Inspired by Gritty Urban Landscapes, an Emerging Portuguese Artist Grapples with Decay
Though up-and-coming Portuguese artist Pedro Matos is still a few years shy of his 30th birthday, deterioration and decay have long been two of his favorite subjects.
His latest works may be abstract, but the darkness is still perceptible. Some works look faded, like remnants of a forgotten past. Praise for poets and other artists and Under a pile of winter (both 2016) recall overexposed photos, discarded or set aside. Other pieces, like Deeply Ordered Chaos or you can get it for the rest of your life (both 2016), exude a sense of foreboding. These spare and vaguely haunting works form the basis of “Less Than Objects,” Matos’ new solo show at Underdogs Gallery in Lisbon.
Matos was born in Santarém in 1989 and later attended the Fine Arts University of Lisbon. The urban landscape, often gritty and always in flux, has served as an ongoing source of inspiration. “Looking back to my early work,” Matos has said, “I see it’s much more simple and portrait-based, focusing on social problems I was trying to address. Today, I find my work has become more of a process to raise questions on cultural and social values rather than imposing one single statement.”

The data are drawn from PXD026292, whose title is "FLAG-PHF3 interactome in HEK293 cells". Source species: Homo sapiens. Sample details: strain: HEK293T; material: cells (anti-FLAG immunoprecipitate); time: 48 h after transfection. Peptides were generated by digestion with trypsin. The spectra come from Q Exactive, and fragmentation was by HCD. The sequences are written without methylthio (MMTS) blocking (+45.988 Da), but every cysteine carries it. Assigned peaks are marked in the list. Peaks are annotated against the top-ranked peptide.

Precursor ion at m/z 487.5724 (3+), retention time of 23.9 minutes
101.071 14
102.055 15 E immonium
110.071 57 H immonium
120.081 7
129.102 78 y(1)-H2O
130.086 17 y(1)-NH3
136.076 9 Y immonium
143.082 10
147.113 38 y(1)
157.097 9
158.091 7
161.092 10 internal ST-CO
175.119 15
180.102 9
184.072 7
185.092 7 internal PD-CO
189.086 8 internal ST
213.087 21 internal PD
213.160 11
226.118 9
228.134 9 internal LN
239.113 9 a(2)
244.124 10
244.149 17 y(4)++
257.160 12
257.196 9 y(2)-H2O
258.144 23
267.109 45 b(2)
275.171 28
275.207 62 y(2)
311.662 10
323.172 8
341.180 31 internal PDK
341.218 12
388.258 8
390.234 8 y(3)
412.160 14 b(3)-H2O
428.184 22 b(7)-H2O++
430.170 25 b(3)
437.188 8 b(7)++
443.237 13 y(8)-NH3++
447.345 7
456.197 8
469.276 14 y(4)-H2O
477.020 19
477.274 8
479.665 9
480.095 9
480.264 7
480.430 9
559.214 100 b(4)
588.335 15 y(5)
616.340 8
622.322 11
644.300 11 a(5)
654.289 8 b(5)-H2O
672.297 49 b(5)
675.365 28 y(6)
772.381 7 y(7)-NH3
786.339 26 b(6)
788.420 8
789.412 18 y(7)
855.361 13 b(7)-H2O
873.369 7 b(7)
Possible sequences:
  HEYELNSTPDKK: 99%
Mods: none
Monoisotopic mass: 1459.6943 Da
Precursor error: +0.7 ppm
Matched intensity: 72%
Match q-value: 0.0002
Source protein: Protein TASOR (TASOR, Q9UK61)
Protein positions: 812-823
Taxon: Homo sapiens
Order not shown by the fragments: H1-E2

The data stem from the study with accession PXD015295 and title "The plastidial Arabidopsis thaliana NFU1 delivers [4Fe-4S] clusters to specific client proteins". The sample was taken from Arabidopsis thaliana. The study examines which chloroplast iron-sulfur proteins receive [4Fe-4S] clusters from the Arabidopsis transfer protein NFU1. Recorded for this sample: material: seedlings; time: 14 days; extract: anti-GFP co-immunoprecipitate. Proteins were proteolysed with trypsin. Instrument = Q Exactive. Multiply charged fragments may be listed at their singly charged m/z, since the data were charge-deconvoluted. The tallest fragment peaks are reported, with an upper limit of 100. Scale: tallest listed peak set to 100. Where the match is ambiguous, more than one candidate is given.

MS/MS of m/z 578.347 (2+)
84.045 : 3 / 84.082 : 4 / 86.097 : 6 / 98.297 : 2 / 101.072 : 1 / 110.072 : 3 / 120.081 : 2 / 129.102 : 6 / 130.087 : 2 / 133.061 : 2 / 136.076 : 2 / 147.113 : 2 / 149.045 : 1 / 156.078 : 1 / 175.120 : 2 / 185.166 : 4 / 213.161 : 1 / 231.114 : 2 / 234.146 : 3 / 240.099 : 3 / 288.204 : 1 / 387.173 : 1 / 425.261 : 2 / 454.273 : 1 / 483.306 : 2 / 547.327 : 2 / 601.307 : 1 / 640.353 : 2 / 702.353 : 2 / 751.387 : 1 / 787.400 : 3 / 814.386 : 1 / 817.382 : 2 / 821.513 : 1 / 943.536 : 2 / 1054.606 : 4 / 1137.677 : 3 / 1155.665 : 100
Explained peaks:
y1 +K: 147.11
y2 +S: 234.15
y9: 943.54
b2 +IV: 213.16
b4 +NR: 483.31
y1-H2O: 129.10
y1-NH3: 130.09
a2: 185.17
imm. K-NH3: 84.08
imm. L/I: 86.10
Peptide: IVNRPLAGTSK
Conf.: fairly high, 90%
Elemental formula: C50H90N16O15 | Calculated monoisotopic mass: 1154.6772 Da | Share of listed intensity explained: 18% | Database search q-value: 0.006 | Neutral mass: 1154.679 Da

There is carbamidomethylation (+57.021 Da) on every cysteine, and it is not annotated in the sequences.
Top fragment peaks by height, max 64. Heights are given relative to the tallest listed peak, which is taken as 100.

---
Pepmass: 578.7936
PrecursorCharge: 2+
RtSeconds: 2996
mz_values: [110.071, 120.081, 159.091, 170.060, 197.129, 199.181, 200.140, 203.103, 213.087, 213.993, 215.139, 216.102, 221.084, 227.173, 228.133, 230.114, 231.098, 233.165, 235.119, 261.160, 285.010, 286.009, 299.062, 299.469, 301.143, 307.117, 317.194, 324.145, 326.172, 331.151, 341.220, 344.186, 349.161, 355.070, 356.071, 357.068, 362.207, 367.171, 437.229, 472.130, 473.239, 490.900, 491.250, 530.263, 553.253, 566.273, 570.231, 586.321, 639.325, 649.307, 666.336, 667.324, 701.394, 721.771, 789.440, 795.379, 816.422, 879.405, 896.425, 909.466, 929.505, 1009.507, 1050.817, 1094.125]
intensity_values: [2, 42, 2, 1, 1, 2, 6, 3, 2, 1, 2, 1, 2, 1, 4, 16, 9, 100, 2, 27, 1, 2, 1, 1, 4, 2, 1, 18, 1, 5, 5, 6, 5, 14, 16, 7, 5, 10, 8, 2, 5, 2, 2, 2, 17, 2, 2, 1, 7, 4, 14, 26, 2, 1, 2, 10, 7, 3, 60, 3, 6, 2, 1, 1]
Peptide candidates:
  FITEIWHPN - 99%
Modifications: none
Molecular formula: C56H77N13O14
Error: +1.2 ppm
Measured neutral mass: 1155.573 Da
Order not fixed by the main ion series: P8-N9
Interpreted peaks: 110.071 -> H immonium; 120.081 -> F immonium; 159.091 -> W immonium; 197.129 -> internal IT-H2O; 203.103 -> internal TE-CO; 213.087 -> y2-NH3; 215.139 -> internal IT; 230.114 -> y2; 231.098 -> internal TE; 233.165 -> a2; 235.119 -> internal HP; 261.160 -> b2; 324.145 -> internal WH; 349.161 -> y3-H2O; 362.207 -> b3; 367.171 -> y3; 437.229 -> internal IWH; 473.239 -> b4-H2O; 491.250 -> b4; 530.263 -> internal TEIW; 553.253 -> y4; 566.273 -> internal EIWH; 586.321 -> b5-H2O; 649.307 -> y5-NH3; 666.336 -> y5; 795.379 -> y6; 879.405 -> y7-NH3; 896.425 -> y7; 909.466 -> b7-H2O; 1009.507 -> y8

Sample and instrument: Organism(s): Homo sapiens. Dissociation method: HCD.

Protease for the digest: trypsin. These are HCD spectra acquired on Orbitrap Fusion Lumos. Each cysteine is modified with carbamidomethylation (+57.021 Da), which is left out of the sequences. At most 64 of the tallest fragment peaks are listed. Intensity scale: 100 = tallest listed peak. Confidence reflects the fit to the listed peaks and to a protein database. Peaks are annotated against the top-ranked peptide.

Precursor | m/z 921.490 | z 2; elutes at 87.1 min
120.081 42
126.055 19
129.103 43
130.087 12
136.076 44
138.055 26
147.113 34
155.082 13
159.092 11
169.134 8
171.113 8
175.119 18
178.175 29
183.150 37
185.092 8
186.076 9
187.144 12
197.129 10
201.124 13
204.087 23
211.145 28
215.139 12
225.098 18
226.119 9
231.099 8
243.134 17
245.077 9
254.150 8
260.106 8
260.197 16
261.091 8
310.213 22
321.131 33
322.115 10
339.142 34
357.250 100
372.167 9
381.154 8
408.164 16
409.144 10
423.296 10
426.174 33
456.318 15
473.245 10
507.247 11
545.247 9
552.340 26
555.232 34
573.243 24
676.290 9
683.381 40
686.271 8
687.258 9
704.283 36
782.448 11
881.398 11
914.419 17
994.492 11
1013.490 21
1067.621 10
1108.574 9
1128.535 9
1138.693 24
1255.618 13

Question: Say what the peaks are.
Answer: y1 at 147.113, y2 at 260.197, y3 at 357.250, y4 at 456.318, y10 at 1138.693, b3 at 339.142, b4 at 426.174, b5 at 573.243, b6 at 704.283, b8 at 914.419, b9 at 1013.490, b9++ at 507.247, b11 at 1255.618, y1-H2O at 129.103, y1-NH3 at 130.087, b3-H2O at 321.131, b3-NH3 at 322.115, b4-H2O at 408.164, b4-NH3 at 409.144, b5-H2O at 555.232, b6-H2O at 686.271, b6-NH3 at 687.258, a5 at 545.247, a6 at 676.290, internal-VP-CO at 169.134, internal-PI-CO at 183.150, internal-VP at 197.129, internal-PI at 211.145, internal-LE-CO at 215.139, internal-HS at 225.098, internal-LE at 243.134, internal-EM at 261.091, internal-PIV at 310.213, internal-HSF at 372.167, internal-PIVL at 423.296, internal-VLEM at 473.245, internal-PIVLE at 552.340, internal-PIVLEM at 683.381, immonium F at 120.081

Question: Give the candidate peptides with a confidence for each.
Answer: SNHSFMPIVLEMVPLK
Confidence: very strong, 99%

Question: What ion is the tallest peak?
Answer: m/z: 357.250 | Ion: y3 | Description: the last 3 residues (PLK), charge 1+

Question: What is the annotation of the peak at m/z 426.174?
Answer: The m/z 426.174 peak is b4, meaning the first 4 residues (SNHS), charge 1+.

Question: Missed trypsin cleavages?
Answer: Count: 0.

The social problems in question are hinted at in the titles of his newest work, such as Efforts to damage and deconstruct (2016). In I was waiting for a rail replacement bus in Hackney Wick (2016), the familiar pattern of a crumbling brick wall is faint but distinguishable. Though it’s not a portrait, like some of Matos’ earlier works, there’s something personal about the painting, as if it were a vignette from someone’s everyday life. This subtlety and emotionally charged yet understated mode of expression helps make Matos such an intriguing artist, one worth following into the future.
“Pedro Matos: Less Than Objects” was on view at Underdogs Gallery, Lisbon, Feb. 19–Apr. 2, 2016.